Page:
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How US national security is holding the internet hostage
I have written quite a bit about CFIUS, the inter-agency process for reviewing venture capital investments and company acquisitions made by foreigners. Now, our special correspondent Mark Harrisexplores a much less well-known group known as Team Telecom who has been actively reviewing — and denying — additional fiber bandwidth beneath the Pacific Ocean.
Introduced a few I/Os back, Fast Pair is Google’s attempt to make its own mark on the post-AirPod headphone landscape. Many of the features are similar to Apple’s offerings, but Google’s got a leg up in one key way: third-party hardware. Like Android, the company’s focused on bringing Fast Pair to as many manufacturers as possible.
That list now includes Libratone, Jaybird, JBL (four models), Cleer, LG (four models), Anker (one pair of headphones and speaker) and, of course, Google’s own Pixel Buds. This week, the company announced a number of key features coming to Fast Pair headphones.
New this time around is Find My Device functionality, aimed at helping owners locate missing headsets. The app will show the time and location they were last in use, and will send out a chime from buds that are still in Bluetooth range.
Also new is individual battery life for buds and case. Opening up the case near a paired handset will pop up that information. All of the above features will arrive on the 15 or so headphones that currently sport the feature.
Spotting and diagnosing cancer is a complex and difficult process even for the dedicated medical professionals who do it for a living. A new tool from Google researchers could improve the process by providing what amounts to reverse image search for suspicious or known cancerous cells. But it’s more than a simple matching algorithm.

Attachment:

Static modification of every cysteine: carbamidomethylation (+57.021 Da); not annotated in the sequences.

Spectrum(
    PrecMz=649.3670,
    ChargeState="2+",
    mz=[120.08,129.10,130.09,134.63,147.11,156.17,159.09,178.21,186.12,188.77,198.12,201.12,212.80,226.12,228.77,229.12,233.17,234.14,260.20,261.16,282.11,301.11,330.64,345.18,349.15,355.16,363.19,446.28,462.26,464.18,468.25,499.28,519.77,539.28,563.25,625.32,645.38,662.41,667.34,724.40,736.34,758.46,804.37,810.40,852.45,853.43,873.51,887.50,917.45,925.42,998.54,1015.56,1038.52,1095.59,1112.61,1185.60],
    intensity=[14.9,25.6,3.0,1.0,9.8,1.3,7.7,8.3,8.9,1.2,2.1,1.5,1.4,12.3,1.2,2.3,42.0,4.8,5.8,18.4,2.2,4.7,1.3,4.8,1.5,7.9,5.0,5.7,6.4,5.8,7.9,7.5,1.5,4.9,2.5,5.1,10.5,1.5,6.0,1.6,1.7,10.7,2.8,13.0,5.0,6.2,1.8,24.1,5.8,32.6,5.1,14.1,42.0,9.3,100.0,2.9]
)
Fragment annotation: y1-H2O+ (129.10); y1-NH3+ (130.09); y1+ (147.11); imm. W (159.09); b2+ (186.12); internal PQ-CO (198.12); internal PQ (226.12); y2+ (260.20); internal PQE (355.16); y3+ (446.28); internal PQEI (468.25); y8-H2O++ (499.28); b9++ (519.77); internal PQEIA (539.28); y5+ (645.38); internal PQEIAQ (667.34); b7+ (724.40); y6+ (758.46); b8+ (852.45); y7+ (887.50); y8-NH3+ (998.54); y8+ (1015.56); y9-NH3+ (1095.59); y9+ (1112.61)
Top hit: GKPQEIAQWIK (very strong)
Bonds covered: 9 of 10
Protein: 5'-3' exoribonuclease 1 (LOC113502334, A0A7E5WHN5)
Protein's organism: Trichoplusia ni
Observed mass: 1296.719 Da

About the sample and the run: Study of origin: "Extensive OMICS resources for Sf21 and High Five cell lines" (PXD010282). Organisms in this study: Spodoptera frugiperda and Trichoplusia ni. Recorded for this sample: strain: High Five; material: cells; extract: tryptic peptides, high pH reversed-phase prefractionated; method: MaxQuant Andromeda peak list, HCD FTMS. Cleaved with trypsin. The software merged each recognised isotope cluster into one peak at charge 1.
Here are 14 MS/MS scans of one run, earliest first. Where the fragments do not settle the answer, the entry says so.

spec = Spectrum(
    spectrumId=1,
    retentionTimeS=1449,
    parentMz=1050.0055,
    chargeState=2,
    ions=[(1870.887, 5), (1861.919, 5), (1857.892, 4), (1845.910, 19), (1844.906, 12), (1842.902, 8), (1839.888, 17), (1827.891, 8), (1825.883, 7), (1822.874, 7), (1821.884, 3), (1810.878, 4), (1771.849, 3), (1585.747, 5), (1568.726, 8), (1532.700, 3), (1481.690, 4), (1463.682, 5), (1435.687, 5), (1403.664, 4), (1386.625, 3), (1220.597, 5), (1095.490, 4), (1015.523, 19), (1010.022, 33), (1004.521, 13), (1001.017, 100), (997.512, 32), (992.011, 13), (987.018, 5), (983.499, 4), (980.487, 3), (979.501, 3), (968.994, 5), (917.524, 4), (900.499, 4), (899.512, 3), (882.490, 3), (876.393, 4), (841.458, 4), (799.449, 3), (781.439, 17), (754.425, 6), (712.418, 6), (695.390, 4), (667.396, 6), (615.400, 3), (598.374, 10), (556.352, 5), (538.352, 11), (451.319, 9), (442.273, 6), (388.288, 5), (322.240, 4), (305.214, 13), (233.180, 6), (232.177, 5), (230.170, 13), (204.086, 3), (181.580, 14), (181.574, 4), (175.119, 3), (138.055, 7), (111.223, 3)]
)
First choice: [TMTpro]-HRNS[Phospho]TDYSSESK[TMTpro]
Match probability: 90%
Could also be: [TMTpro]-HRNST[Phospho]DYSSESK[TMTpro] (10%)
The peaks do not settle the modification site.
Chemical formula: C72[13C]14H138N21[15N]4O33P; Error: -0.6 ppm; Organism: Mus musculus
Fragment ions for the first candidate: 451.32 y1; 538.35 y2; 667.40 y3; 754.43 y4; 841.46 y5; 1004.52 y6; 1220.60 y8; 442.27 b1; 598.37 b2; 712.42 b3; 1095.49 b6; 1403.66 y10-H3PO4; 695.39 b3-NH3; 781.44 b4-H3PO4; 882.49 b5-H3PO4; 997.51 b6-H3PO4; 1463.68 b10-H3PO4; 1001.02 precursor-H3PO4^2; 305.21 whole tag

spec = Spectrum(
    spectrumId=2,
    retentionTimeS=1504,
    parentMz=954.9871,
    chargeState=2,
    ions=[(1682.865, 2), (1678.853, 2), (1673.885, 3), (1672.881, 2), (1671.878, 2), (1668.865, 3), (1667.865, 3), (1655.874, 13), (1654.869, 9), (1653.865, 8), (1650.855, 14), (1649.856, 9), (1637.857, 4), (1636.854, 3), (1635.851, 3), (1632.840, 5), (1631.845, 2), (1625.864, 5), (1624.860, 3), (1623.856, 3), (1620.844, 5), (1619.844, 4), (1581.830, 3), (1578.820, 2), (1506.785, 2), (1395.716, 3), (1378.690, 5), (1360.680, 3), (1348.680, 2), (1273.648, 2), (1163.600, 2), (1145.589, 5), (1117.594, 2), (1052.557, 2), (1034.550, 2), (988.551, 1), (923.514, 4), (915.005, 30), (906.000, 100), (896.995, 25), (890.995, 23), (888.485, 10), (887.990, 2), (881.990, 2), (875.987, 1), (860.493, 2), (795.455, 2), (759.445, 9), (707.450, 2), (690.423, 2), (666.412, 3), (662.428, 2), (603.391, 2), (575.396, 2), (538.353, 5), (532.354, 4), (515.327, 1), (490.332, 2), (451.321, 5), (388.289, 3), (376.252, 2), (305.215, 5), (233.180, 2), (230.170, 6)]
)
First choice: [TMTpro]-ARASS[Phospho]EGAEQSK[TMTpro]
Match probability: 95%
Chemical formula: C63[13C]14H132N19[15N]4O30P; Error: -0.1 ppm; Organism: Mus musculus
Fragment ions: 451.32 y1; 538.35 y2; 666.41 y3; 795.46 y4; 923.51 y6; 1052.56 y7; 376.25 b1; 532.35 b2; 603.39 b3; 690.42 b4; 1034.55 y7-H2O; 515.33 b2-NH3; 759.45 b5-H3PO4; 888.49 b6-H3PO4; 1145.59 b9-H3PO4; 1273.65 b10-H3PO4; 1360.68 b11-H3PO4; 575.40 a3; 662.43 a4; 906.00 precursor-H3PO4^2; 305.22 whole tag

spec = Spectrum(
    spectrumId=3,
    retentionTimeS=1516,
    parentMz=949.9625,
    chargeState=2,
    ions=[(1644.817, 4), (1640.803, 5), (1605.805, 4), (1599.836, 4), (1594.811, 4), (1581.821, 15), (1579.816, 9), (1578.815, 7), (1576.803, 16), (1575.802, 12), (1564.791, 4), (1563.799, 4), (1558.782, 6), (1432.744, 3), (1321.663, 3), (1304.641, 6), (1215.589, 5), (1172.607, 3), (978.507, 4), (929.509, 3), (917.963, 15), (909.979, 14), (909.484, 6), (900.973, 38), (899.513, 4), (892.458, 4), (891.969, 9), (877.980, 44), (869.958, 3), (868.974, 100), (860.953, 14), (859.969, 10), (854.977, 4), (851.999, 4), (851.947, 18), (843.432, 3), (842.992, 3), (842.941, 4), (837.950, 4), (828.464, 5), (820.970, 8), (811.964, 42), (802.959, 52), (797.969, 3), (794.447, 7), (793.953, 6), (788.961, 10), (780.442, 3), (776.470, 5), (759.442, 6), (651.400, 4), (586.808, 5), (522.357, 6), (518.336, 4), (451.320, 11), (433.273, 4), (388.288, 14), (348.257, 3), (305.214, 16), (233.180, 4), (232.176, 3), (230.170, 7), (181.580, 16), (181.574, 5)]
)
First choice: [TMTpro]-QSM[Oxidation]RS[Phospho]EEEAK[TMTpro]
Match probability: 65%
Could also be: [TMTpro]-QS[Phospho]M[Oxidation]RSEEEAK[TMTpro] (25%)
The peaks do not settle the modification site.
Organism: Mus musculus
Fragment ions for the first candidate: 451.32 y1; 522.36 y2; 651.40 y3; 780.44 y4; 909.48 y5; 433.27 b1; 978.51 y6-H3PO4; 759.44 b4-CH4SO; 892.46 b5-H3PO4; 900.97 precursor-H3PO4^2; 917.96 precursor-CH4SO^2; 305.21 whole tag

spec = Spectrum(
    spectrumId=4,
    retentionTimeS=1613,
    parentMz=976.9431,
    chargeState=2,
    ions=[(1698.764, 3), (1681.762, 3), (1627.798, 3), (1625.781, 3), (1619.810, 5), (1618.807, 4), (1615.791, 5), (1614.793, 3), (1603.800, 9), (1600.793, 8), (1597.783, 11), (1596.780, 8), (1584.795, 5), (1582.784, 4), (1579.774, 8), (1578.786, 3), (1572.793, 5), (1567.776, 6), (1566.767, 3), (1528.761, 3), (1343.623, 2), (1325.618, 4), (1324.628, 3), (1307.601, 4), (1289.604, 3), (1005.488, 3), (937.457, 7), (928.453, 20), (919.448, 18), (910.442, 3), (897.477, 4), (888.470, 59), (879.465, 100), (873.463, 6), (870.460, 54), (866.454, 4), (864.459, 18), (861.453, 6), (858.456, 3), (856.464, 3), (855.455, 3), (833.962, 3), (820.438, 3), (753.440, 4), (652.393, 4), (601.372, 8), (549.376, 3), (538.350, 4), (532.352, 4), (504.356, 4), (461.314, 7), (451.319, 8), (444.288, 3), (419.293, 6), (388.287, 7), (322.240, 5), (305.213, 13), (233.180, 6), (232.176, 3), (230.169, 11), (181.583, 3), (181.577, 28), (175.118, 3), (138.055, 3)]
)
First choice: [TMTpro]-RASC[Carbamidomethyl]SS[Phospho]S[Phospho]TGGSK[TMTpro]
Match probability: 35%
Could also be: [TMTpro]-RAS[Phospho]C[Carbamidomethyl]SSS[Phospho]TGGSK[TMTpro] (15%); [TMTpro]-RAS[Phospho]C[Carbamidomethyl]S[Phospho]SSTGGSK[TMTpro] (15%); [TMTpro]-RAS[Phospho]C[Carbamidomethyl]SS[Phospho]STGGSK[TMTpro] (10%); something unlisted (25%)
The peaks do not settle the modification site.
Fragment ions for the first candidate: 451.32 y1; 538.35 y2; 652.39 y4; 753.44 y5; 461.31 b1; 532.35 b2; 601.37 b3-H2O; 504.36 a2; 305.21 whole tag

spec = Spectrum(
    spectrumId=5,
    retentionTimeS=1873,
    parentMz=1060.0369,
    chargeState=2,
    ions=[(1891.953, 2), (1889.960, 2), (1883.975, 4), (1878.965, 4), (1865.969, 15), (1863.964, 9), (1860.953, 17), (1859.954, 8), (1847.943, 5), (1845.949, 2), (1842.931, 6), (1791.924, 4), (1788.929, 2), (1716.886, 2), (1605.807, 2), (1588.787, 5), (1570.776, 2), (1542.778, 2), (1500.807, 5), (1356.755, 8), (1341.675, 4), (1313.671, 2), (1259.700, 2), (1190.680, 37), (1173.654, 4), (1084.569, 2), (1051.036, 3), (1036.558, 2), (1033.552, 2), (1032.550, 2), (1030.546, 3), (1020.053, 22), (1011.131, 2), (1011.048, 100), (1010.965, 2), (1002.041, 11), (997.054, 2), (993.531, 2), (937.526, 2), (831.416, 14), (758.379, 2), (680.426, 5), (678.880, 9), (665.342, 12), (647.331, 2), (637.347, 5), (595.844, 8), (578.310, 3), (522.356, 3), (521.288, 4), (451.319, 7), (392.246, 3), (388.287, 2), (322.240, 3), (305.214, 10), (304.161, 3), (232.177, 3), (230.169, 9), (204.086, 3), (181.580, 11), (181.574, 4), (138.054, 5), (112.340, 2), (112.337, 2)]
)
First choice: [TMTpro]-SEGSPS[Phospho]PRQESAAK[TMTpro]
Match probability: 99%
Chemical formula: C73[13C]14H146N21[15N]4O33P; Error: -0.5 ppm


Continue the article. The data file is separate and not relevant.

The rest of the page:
Part of the diagnosis process is often examining tissue samples under a microscope and looking for certain telltale signals or shapes that may indicate one or another form of cancer. This can be a long and arduous process because every cancer and every body is different, and the person inspecting the data must not only look at the patient’s cells but also compare them to known cancerous tissues from a database or even a printed book of samples.
As has been amply demonstrated for years now, matching similar images to one another is a job well suited to machine learning agents. It’s what powers things like Google’s reverse image search, where you put in one picture and it finds ones that are visually similar. But this technique has also been used to automate processes in medicine, where a computer system can highlight areas of an X-ray or MRI that have patterns or features it has been trained to recognize.
That’s all well and good, but the complexity of cancer pathology rules out simple pattern recognition between two samples. One may be from the pancreas, another from the lung, for example, meaning the two situations might be completely different despite being visually similar. And an experienced doctor’s “intuition” is not to be replaced, nor would the doctor suffer it to be replaced.
Aware of both the opportunities and limitations here, Google’s research team built SMILY (Similar Medical Images Like Yours), which is a sort of heavily augmented reverse image search built specifically for tissue inspection and cancer diagnosis.